The drinks industry has launched its own code to help pubs, clubs, shops and bars tackle alcohol misuse.
Pubs will be allowed to open longer from next Thursday
The British Beer and Pub Association's guidance deals with issues such as drink-driving and how to avoid serving under-18s.
The government said any business which spurned the code would feel the "full force of the law" and lose its licence.
Licensing laws permitting 24-hour opening in England and Wales come into force next week.
The code was developed in partnership with the government.
Home Office minister Paul Goggins said: "The industry has a clear responsibility to ensure that bars, off-licenses, supermarkets and clubs are run in a way that promotes good practice."
BBPA chief executive Rob Hayward said: "We recognise that we have a role to play in addressing alcohol misuse, and this shows our commitment to working with the government to tackle these problems."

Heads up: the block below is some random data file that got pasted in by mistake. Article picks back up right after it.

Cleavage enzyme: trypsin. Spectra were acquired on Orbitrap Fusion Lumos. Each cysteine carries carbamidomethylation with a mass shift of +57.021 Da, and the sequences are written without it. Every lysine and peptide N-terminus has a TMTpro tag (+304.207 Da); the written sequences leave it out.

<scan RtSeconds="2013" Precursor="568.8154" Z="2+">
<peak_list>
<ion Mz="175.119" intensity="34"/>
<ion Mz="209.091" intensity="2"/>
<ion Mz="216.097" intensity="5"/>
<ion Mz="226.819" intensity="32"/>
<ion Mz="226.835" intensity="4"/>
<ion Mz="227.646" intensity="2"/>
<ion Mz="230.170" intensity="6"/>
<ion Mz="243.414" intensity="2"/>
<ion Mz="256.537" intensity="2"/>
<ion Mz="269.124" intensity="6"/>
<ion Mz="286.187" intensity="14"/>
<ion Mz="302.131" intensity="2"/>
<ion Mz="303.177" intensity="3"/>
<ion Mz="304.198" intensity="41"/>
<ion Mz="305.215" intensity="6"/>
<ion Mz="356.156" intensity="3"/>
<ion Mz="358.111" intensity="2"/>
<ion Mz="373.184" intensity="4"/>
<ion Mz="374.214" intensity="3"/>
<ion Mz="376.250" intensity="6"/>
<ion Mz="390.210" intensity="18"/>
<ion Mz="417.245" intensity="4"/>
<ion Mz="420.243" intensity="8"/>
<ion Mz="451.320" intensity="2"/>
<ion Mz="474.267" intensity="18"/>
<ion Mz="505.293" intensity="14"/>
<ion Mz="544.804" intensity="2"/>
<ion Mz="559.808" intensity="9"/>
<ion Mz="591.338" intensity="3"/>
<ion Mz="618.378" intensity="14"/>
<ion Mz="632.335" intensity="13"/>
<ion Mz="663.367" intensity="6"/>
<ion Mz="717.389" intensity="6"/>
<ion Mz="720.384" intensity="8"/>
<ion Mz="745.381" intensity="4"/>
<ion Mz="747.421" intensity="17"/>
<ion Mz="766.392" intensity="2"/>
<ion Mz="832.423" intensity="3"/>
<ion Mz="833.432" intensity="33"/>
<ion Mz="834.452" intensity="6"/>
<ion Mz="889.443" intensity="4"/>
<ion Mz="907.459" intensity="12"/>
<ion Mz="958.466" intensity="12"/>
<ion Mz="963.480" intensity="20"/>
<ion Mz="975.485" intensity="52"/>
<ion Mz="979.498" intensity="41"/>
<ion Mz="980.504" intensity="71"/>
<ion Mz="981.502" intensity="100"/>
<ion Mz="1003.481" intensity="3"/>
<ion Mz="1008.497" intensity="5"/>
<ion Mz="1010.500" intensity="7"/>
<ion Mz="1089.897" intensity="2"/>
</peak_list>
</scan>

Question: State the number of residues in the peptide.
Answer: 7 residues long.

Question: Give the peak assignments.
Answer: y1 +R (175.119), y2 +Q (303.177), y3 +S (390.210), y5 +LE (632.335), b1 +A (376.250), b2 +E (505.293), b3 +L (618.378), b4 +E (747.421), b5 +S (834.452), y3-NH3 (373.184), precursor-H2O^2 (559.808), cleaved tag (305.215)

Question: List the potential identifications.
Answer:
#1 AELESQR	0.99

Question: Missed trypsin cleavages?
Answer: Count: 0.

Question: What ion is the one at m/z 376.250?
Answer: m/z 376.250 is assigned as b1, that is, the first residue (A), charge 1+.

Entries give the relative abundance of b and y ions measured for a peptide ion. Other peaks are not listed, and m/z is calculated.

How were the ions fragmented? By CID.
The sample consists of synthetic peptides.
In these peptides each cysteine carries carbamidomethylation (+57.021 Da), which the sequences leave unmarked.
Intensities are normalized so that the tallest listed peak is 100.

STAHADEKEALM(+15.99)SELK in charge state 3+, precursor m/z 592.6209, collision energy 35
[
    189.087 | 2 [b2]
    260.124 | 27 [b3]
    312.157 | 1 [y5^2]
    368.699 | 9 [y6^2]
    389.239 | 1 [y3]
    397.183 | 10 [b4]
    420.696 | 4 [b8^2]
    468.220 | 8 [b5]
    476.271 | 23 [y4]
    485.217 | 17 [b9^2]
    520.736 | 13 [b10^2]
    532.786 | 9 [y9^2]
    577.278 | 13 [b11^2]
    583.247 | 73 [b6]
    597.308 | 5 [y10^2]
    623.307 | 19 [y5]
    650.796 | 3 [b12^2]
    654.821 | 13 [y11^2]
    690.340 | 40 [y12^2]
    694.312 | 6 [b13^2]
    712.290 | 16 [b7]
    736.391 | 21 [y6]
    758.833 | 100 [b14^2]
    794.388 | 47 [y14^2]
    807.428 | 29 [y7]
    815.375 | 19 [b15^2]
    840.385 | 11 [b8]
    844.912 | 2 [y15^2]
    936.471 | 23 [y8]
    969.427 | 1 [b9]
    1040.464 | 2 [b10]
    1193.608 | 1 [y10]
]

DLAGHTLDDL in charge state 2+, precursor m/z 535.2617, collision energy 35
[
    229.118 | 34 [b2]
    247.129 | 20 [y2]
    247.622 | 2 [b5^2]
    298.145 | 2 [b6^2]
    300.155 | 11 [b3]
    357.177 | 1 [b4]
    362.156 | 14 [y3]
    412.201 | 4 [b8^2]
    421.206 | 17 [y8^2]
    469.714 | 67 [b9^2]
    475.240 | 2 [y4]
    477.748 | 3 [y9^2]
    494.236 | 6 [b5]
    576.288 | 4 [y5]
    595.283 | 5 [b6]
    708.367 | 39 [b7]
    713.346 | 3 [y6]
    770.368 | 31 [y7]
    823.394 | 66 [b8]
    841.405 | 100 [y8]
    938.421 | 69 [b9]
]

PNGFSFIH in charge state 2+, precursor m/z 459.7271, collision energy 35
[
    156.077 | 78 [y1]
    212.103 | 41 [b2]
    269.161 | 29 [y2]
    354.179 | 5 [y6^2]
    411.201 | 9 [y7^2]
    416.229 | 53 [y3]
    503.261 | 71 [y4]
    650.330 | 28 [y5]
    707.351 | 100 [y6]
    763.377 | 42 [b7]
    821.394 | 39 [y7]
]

Sixteen national bodies have signed up to the code.
Conservatives are warning of "chaos" when the longer drinking hours come into force next Thursday.
Party leadership contender David Cameron, a supporter of liberalising pub hours, said it was "irresponsible" to bring in such changes shortly before Christmas.
Leadership rival David Davis, the shadow home secretary, said a previous hours extension in 1998 had caused "mayhem".
But Culture Secretary Tessa Jowell said the latest act would give police extra powers in the act to combat binge drinking.
Figures produced by the Department for Culture, Media and Sport suggest that 70% of the 81,000 pubs in England and Wales have applied to change their existing licences.